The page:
|Publication number||US5251711 A|
|Application number||US 07/837,157|
|Publication date||Oct 12, 1993|
|Filing date||Feb 18, 1992|
|Priority date||Nov 29, 1989|
|Also published as||US5316097|
|Publication number||07837157, 837157, US 5251711 A, US 5251711A, US-A-5251711, US5251711 A, US5251711A|
|Inventors||Robert B. Meyer, John R. Lackner, Hans J. Matuscheck, Daniel J. Kennedy|
|Original Assignee||The Scott Fetzer Company|
|Export Citation||BiBTeX, EndNote, RefMan|
|Patent Citations (11), Referenced by (26), Classifications (12), Legal Events (4)|
|External Links: USPTO, USPTO Assignment, Espacenet|
This is a continuation-in-part of Ser. No. 07/708,464, filed May 31, 1991, entitled "Drive System," which is a division of Ser. No. 07/442,615, filed Nov. 29, 1989, entitled "Drive System" and now abandoned. Patent application Ser. No. 07/708,464, entitled "Drive System," is incorporated herein in its entirety by reference.
This invention relates to lawn mowers, and more specifically to self-propelled, walk-behind lawn mowers.
Self-propelled, walk-behind lawn mowers are typically limited to a speed which is proportional to the speed of an engine which drives the mower and also rotates the mower blade. A throttle controls the speed of the engine, and if it is desired to slow down the speed at which the mower travels, the engine must be slowed down by control of the throttle, thereby causing the blade to be rotated at a slower speed which may be inadequate for proper cutting.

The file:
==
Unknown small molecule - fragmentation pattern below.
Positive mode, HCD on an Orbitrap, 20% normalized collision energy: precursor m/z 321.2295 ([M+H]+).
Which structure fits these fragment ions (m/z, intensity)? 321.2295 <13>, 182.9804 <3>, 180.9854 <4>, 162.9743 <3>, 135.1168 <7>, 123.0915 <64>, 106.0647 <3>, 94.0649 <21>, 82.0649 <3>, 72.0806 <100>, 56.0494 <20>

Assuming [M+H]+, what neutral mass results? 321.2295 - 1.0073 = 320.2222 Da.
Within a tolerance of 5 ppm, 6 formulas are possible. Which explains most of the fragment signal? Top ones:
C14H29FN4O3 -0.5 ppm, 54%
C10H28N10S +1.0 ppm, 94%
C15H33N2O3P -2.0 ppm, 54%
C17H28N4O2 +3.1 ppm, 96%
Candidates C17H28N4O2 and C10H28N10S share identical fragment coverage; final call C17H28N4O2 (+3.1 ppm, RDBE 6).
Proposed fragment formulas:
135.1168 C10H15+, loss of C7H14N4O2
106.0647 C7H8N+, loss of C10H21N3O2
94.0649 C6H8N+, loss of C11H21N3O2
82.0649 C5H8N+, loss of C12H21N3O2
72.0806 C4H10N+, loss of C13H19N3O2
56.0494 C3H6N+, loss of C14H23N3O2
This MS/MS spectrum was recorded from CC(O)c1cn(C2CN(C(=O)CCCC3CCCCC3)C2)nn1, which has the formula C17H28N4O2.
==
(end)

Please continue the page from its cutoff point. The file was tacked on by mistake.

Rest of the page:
With modern self-propelled lawn mowers, typically there is a control handle which projects upwardly and rearwardly from the body of the mower. While the angular relationship of the control handle relative to the body is frequently adjustable, once adjusted and in use, the angular relationship is fixed. The throttle control and a drive engagement lever are typically pivotally connected to the control handle at a location spaced toward the lawn mower from that portion of the control handle which is intended to be gripped by the operator for steering of the lawn mower. Thus, if either the throttle or the drive engagement lever is to be manipulated, the operator has but one hand to grip the steering portion making it difficult to disengage the drive or throttle down the mower when one wishes to manipulate the mower around trees, shrubs or other obstructions.
The manipulation of the mower is further complicated in that, in order to meet safety regulations, "dead man" blade controls are now provided. The dead man control is typically a member that is pivotally carried by the control handle and connected by a linkage to a blade engagement mechanism so that the blade is driven when, but only when, the blade control member is grasped by the operator concurrently with grasping of the control handle. Thus, it is necessary to keep at least one hand on the control handle and the blade control member as one maneuvers around the trees, shrubs or other obstructions.